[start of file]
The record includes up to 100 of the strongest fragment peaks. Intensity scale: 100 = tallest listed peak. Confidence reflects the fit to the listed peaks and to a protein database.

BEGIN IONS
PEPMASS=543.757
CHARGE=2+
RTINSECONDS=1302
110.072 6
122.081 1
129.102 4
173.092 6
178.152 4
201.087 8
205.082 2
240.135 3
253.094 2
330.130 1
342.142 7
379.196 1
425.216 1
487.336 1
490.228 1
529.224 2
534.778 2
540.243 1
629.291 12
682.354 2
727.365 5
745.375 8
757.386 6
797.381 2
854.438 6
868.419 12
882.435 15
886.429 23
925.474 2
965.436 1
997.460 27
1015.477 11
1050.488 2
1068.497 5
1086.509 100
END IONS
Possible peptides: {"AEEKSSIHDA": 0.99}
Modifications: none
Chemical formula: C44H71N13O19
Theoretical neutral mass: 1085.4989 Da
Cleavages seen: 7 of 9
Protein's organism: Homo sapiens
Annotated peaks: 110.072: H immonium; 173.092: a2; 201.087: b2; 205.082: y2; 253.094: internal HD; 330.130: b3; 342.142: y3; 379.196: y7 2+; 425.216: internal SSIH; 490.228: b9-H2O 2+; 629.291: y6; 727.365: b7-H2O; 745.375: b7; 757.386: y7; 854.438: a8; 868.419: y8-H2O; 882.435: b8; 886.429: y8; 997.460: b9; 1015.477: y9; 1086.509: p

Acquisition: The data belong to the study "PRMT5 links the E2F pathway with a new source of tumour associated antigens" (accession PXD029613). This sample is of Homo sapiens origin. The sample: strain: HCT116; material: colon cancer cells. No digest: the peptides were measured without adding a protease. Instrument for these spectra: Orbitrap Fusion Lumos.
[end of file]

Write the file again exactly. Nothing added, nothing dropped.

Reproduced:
The record includes up to 100 of the strongest fragment peaks. Intensity scale: 100 = tallest listed peak. Confidence reflects the fit to the listed peaks and to a protein database.

BEGIN IONS
PEPMASS=543.757
CHARGE=2+
RTINSECONDS=1302
110.072 6
122.081 1
129.102 4
173.092 6
178.152 4
201.087 8
205.082 2
240.135 3
253.094 2
330.130 1
342.142 7
379.196 1
425.216 1
487.336 1
490.228 1
529.224 2
534.778 2
540.243 1
629.291 12
682.354 2
727.365 5
745.375 8
757.386 6
797.381 2
854.438 6
868.419 12
882.435 15
886.429 23
925.474 2
965.436 1
997.460 27
1015.477 11
1050.488 2
1068.497 5
1086.509 100
END IONS
Possible peptides: {"AEEKSSIHDA": 0.99}
Modifications: none
Chemical formula: C44H71N13O19
Theoretical neutral mass: 1085.4989 Da
Cleavages seen: 7 of 9
Protein's organism: Homo sapiens
Annotated peaks: 110.072: H immonium; 173.092: a2; 201.087: b2; 205.082: y2; 253.094: internal HD; 330.130: b3; 342.142: y3; 379.196: y7 2+; 425.216: internal SSIH; 490.228: b9-H2O 2+; 629.291: y6; 727.365: b7-H2O; 745.375: b7; 757.386: y7; 854.438: a8; 868.419: y8-H2O; 882.435: b8; 886.429: y8; 997.460: b9; 1015.477: y9; 1086.509: p

Acquisition: The data belong to the study "PRMT5 links the E2F pathway with a new source of tumour associated antigens" (accession PXD029613). This sample is of Homo sapiens origin. The sample: strain: HCT116; material: colon cancer cells. No digest: the peptides were measured without adding a protease. Instrument for these spectra: Orbitrap Fusion Lumos.